When we first talked about coming here, we both read about a bike tour through the vineyards (www.bikesandwines.com - $8 for half day rental). We imagined this beautiful countryside with lush green vineyards on either side, birds chirping and getting a little fresh mountain air. Sounds great in theory, but the reality is a little far from that. We rented a couple of crappy bikes, apparently good breaks and actual air in the tires cost extra. You then proceed to peddle down the main highway sharing the road with exhaust belching buses and tons of trucks carrying those little fruits we had came here to enjoy. It's about 12km's from the beginning of the "trail" to the end, but we only considered the last 2 kilometers mildly pleasant. Considering the number of buses that went by as we peddled away, I would bet that it would be easier and cheaper just to take the bus from vineyard to vineyard and walk the little distances from the main road to the entrances.
After huffing and puffing our way down the highway, we did manage to stop at a couple of vineyards before calling it quits. The last Bodega on the tour, Charinae, ended up being our favorite of the lot. It has a nice mix of old and new right down to the way they age the wine between concrete vats, stainless steel and oak barrels depending on the type of wine you wish to make. The machines were small if any existed at all. One lady's job was to label and box up every single bottle of wine that was sold (75,000 bottles per year). They still pick all the grapes by hand and the owners are hands on. The quality of the wine is also excellent, we just wish it was sold in the US!
Our next stop was Tempus Alba and it was quite the contrast to Charinae. Sterile and modern, Tempus was far more cosmopolitan in feeling complete with stainless steel furnishings and a tile patio with vineyard views to consider while trying out their latest vintage. Aside from the vineyards, the trail also has a museum, some restaurants and a distillery...well a very small distillery. It was more like a kitchen with a still, but they had some nice chocolate flavored liquors and our first try of absinthe, can't say we are fans and no we didn't go crazy.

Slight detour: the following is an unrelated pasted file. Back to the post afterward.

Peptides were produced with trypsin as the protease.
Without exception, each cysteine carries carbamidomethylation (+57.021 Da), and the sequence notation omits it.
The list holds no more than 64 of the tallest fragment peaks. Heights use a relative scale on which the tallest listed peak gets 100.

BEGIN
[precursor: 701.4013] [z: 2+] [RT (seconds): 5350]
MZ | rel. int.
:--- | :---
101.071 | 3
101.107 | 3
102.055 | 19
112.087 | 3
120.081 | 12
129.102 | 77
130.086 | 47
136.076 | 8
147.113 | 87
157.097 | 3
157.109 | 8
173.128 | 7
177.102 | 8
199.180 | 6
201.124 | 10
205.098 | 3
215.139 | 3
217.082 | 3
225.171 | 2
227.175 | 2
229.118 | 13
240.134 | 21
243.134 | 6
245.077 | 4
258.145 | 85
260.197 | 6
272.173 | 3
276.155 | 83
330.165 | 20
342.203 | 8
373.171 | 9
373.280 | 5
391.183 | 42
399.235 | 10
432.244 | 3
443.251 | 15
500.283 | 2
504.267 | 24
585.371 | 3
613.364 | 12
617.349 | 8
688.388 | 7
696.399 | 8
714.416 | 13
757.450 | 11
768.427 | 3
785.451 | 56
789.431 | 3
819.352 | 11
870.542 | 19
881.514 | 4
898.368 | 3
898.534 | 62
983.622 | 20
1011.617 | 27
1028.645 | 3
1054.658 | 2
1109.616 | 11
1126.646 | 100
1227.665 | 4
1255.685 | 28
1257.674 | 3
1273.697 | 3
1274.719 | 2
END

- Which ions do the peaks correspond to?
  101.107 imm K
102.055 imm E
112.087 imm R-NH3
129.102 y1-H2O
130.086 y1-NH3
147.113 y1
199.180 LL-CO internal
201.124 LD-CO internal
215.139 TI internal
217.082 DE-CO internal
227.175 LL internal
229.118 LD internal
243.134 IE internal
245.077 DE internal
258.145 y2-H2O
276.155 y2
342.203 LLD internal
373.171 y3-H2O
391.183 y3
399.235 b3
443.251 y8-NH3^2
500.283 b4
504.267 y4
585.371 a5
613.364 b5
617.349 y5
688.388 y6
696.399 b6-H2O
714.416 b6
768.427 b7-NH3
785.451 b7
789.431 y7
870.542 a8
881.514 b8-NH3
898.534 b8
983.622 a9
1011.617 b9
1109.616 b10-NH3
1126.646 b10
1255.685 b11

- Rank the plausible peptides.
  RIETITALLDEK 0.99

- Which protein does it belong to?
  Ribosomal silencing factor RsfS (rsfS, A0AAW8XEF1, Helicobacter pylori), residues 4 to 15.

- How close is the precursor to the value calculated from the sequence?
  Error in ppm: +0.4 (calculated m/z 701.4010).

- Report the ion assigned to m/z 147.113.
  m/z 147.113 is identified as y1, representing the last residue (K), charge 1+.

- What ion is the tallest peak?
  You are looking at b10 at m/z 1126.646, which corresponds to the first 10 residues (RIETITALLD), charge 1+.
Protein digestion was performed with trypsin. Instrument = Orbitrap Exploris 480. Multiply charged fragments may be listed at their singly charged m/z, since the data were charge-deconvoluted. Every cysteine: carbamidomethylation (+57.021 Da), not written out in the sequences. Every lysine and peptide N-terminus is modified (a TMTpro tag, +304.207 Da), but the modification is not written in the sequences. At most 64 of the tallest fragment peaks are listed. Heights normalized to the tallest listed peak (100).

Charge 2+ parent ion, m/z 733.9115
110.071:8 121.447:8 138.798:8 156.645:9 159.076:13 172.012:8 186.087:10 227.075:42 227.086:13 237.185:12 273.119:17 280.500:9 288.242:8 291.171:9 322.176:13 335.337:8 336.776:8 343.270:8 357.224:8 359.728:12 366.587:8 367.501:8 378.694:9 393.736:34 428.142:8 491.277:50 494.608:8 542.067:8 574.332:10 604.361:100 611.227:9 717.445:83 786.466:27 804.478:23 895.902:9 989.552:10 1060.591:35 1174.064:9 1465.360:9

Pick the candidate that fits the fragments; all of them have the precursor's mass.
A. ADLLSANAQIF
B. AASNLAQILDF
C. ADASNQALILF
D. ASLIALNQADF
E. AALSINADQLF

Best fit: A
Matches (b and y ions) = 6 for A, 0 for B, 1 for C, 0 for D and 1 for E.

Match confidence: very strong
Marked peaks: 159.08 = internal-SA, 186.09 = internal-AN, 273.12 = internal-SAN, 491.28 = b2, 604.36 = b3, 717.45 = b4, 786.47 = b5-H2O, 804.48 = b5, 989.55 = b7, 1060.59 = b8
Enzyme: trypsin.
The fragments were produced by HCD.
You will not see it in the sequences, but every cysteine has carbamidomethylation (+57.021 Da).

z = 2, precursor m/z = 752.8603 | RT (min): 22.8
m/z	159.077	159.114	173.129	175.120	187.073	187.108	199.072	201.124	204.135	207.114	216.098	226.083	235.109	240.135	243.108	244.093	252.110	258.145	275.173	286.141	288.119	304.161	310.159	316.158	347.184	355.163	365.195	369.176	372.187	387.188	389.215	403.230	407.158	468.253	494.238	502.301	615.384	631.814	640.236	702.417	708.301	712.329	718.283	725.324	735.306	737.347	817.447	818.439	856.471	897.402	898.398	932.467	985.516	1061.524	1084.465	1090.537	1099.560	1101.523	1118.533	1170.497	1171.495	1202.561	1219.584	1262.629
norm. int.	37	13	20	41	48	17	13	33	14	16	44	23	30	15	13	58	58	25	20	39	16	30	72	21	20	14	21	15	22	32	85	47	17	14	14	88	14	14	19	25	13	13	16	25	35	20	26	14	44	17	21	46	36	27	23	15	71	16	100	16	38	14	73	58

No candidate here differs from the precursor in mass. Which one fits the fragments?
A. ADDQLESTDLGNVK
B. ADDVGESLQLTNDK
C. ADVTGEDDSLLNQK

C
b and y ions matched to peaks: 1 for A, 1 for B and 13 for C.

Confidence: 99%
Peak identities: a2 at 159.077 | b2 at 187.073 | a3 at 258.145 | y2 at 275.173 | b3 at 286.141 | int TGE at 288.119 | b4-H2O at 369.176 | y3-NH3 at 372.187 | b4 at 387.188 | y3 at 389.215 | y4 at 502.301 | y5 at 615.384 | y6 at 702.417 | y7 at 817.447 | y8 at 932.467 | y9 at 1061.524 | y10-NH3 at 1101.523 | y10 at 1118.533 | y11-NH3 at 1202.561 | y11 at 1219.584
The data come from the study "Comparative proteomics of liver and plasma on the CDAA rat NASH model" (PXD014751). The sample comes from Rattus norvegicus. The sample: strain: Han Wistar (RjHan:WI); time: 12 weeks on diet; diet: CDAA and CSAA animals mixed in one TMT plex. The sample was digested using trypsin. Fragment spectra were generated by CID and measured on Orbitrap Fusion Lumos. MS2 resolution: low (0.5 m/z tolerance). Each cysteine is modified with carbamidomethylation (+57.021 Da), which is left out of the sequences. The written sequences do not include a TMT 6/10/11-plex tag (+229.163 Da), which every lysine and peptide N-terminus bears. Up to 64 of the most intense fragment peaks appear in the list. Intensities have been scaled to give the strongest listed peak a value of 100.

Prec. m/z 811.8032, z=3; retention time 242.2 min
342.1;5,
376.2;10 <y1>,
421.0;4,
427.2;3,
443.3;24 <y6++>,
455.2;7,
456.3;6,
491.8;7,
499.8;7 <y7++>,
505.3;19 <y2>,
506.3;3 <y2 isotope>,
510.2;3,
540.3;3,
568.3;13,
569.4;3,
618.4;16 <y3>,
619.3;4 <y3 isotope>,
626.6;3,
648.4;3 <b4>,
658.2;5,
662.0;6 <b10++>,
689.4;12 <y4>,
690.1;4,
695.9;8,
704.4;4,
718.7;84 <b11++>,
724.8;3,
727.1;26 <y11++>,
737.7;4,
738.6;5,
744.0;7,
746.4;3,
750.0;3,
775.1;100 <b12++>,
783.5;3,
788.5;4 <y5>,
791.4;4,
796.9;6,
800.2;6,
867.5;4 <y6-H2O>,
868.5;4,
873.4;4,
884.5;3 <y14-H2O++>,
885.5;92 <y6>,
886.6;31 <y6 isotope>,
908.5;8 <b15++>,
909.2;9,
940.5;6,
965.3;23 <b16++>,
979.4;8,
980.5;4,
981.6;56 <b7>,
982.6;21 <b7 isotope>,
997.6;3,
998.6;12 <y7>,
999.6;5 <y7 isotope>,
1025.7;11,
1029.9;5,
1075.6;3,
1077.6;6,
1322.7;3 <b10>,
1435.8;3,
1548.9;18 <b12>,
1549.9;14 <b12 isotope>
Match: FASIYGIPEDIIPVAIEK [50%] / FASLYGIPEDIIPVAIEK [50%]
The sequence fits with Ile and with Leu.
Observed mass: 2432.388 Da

The next day we booked a tour at Domaine St. Diego, one of the boutique vineyards that provides more if an intimate tour experience. As with most of the vineyards outside of the bike trail, reservations are a must. We hopped on the local bus to get there thinking that it couldn't be that far away. 2 1/2 hours later, we arrived about 20 minutes late but not too late to catch most of the tour. Set just on the edge of the valley, St. Diego provided a nice overlook as well as the only terraced vineyard in Argentina. We really enjoyed the quite setting and enjoying our glasses of wine under the shade trees. We highly recommend a visit to this vineyard, their wines are also not sold in the US but they have a fantastic array of affordable blends (35-45 pesos) and our favorite sparkling rose (25 pesos).
Back in Mendoza, we headed over to the Vines of Mendoza for their Wine Maker's Night. Every Wednesday night they invite a local wine maker, in our case Santos Beck, to come and talk about their vineyard, provide info on wine making and of course, sample some of their products. For only 20 pesos (about $6) you got an ample supply of wine (they keep refilling your glass while he talks about the wine!) as well as an appetizers plate of various cheeses, bread and crackers. If you are in Mendoza on a Wednesday, we highly recommend this!
Even if you don't necessarily consider yourself a wine connoisseur, all the bodegas take a sense of pride and passion in their jobs to help educate consumers. We had a lot of fun just learning about all the different types of grapes and what effects all the characteristics of a wine not to mention the aging techniques. I think we both walked away from Mendoza knowing a little more about wine than we did when we came and that's what it's about - broadening your horizons.
Stuffed with wine, and no, I didn't eat the hideous dish pictured above (yes that's TWO hotdog's topped with mayo and french fries), but we had to take a photo of it; we packed our bags and headed south to the Lake region of Patagonia.
To see more photos of Mendoza please click here!